Lucia, M. (2012). Therapeutic Activities and Psychological Interventions. Counseling and Psychotherapy Research, 12 (2), 118 -- 127.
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Aileen Wuornos and a General Theory of Crime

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Crime and Aileen Wuornos

Criminal theories based on biological, psychological, sociological, and socio-psychological factors have been constructed in an attempt to better identify the causes of crime and what drives an individual to behave in a deviant manner. While data on male serial killers is prevalent, the data and statistics available in regards to female serial killers are extremely limited. One of the most well-known female serial killers, in recent years, is Aileen Wuornos whose criminal career was thrown into the spotlight with the 2003 film Monster. Wuornos is the first convicted female serial killer in the United States; she was subsequently executed in 2002 for her crimes.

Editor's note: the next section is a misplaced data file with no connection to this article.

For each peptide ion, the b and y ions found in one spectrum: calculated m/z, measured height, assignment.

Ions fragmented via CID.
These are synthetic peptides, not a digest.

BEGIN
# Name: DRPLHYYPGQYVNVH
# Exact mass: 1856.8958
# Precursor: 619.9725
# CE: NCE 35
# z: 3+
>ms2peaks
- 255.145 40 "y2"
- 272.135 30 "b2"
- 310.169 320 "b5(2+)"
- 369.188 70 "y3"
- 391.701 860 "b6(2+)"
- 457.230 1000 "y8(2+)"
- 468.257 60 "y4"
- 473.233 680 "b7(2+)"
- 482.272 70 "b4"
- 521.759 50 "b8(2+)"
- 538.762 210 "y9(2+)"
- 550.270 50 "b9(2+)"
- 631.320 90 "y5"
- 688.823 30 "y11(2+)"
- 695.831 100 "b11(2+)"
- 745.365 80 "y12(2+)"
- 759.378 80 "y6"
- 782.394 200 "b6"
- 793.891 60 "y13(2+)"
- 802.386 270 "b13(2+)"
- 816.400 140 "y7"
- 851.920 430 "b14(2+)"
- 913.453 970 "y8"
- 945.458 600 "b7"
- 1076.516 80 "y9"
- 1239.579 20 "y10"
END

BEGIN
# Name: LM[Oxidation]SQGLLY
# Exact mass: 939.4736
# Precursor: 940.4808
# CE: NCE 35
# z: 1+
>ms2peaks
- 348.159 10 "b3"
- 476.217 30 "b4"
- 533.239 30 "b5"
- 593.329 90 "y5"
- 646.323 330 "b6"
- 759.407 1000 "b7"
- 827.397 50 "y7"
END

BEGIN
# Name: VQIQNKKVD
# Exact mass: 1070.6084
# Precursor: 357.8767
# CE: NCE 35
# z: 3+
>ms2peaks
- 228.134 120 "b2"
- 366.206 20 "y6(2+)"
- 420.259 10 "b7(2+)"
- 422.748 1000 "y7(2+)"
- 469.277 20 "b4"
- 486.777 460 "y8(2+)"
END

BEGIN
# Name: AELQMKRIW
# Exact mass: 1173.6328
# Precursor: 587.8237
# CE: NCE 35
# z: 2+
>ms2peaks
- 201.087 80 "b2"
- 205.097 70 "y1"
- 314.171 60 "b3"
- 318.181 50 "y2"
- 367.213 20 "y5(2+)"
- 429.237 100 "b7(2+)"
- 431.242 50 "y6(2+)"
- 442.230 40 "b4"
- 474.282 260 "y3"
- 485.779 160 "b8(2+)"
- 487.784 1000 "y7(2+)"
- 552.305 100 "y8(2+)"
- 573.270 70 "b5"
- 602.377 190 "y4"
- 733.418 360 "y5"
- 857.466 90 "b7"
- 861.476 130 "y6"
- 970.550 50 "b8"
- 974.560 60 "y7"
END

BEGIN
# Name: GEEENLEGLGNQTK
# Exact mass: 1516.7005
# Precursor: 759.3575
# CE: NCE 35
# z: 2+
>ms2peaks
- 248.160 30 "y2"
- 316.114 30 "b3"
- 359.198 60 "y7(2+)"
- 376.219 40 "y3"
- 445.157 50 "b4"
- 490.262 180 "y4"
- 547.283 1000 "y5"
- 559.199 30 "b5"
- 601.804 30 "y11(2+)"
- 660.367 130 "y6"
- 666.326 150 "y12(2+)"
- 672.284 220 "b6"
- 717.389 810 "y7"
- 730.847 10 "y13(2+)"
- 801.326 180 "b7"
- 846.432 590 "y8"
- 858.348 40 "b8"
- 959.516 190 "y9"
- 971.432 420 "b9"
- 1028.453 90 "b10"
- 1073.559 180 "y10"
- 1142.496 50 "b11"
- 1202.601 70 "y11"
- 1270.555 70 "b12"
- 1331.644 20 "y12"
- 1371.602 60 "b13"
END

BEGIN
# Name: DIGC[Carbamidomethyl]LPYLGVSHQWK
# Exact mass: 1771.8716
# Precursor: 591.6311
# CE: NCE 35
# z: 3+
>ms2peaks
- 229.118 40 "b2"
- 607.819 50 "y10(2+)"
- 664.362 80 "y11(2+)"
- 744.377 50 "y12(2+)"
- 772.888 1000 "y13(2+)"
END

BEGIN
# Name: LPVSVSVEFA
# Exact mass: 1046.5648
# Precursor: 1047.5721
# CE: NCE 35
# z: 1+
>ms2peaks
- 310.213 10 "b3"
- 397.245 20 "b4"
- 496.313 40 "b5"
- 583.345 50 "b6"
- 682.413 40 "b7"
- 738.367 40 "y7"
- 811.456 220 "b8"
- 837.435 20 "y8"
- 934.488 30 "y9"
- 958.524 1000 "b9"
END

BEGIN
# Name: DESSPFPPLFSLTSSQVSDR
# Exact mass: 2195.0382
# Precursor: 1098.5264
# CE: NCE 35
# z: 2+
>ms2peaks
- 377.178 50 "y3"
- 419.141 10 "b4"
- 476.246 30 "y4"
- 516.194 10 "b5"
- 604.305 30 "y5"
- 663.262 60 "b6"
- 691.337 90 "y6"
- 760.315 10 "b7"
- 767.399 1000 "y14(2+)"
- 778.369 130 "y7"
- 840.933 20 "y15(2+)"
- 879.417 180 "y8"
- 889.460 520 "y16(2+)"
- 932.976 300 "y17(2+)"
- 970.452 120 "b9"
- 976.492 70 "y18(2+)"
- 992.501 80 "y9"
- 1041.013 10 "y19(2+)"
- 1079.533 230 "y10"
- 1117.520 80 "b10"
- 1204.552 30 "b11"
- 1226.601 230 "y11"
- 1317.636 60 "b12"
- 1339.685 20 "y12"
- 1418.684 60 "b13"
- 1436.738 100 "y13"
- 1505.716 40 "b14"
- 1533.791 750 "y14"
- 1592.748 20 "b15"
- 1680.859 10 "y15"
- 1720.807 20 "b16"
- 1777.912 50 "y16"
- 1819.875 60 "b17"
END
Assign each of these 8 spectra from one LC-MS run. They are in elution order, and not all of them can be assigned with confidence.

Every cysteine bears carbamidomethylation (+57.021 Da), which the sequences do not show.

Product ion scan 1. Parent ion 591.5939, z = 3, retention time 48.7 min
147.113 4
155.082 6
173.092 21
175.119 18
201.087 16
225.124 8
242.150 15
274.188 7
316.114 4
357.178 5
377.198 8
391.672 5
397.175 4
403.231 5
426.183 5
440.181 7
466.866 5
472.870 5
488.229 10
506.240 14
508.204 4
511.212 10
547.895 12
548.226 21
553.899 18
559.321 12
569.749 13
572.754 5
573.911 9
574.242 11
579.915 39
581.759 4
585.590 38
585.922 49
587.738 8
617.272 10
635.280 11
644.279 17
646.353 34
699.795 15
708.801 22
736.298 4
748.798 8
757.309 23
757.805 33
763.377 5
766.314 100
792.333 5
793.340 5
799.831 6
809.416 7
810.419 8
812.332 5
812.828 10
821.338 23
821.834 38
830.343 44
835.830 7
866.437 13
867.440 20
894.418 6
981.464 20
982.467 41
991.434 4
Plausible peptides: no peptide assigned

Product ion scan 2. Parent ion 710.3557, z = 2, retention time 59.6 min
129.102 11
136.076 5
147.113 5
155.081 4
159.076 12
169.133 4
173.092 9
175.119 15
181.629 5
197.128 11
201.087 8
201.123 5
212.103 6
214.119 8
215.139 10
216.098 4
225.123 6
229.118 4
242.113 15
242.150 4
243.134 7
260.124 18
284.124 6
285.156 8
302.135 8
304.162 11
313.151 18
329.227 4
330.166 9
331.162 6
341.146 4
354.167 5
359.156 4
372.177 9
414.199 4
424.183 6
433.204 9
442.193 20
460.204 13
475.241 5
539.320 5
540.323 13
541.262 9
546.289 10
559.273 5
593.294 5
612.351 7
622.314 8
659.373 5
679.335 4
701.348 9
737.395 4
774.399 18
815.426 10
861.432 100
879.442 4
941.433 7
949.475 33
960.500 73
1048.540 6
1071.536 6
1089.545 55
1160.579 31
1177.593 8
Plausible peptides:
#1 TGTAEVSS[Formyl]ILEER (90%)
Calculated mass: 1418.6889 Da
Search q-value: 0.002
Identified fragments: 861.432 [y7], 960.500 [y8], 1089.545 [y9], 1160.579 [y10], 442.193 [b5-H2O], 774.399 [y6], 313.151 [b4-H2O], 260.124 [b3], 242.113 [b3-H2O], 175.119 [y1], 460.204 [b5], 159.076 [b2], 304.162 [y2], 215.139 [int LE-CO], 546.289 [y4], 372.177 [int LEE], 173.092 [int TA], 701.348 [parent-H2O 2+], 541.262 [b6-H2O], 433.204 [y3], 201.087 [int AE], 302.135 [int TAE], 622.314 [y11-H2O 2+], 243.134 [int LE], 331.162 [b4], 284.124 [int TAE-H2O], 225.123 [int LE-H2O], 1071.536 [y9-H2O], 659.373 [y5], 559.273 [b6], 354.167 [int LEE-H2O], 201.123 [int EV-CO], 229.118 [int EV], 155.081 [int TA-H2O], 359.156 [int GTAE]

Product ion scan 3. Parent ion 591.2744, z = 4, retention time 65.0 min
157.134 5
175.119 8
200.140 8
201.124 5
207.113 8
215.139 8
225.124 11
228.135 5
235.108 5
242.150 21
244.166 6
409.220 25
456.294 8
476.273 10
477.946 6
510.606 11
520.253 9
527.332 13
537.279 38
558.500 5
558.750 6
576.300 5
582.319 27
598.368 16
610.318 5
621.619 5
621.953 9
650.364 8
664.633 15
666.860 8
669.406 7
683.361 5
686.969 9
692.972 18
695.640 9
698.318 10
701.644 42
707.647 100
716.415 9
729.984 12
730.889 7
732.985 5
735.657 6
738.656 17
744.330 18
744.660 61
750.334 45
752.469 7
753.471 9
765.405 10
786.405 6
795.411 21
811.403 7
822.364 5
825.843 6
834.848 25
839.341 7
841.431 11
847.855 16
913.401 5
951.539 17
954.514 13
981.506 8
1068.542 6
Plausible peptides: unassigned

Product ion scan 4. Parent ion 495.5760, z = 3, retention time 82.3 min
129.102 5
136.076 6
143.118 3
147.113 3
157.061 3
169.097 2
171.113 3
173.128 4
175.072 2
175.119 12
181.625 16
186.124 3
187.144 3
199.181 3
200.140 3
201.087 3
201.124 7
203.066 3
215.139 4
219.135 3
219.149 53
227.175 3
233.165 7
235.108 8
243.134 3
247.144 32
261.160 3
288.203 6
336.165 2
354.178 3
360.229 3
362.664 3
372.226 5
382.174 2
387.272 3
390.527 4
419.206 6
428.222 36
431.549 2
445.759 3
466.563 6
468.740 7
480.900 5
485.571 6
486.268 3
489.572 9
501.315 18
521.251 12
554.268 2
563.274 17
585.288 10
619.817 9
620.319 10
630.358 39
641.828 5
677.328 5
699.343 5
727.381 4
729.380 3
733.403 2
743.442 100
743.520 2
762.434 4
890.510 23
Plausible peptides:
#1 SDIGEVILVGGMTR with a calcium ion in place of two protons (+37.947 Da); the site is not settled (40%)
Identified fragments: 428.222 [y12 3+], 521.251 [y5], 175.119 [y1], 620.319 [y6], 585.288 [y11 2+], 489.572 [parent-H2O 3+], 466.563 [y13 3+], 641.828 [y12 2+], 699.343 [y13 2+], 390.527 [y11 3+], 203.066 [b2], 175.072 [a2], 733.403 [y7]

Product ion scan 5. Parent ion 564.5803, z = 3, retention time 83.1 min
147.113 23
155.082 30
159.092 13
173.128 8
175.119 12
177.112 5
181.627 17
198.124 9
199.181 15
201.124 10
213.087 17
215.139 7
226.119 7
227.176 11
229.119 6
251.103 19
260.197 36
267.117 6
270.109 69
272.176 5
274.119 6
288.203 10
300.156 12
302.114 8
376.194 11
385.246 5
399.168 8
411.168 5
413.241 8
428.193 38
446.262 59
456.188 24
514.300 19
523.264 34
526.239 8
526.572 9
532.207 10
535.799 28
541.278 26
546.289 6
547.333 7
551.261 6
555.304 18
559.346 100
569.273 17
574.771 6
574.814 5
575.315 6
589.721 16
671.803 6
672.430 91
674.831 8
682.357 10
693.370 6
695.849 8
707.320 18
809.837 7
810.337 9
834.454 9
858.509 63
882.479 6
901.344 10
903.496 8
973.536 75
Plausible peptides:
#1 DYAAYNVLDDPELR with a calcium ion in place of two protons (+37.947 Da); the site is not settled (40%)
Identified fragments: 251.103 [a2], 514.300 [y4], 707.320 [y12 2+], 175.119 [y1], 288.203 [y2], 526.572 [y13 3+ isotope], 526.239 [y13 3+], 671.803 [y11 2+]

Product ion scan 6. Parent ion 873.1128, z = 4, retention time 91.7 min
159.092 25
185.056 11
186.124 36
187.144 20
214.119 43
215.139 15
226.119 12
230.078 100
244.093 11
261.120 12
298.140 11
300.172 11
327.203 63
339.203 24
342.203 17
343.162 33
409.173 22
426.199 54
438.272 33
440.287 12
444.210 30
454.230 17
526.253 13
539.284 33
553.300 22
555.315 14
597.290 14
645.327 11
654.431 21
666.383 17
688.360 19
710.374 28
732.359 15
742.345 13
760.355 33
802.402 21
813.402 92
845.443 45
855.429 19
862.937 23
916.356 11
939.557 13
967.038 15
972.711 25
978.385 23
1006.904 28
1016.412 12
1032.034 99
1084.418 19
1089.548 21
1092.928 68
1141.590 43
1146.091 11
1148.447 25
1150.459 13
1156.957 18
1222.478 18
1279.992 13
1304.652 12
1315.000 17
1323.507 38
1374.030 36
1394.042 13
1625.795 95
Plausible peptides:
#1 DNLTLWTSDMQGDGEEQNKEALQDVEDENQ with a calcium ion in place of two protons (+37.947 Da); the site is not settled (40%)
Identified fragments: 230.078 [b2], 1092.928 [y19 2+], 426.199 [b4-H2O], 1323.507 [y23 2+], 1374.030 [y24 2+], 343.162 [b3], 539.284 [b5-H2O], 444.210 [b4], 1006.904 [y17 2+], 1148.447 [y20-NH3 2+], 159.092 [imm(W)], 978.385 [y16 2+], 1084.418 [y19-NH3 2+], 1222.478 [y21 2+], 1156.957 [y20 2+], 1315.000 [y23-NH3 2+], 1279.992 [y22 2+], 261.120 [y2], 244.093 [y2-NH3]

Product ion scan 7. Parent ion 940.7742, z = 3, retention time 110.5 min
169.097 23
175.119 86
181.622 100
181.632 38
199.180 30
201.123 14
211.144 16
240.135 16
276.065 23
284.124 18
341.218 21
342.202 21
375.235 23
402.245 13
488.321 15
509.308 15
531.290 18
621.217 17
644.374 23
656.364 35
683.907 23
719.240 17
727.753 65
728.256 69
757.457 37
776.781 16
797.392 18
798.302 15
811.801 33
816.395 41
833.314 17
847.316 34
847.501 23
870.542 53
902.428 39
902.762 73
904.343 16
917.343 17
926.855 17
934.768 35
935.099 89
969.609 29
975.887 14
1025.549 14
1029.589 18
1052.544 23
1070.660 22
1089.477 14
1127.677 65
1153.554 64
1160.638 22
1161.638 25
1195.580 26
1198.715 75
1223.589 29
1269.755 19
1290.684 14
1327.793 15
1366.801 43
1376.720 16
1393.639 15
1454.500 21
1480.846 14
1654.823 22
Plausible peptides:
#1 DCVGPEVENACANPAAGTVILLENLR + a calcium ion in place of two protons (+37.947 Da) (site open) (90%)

Aileen Wuornos is considered to be the first predatory female serial killer in the U.S. And there are many factors that may have led her to develop criminal behaviors. Wuornos was born on February 29, 1956 to Diane Wuornos and Leo Pittman (Arrigo & Griffin, 2004, p. 383). At the age of six months and then again when Wuornos was two, Wuornos and her 11-months older brother, Keith, were abandoned by their mother and subsequently taken in by their abusive grandparents, Lauri and Britta Wuornos. Wuornos never met her biological father, Pittman,…… [Read More]

Arrigo, B. (2006). Criminal Behavior: A Systems Approach. Upper Saddle Creek: Pearson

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Parent-Child Attachment it Is Now Widely Recognized

Words: 717 Length: 2 Pages Document Type: Essay Paper #: 99541896

Parent-Child Attachment

It is now widely recognized by psychologists that the first few years of a child's experiences are crucial in her subsequent personality and behavioral development. The most critical aspect in this regard is the child's relationship with her parents in the formative years. The recognition of this simple fact has led to the development of the "attachment theory" that emphasizes the importance of a close parent-child relationship in promoting a balanced, caring and trustful individual -- so essential for the evolution of a healthy society. This essay gives a brief overview of the "parent-child attachment theory" and outlines its importance.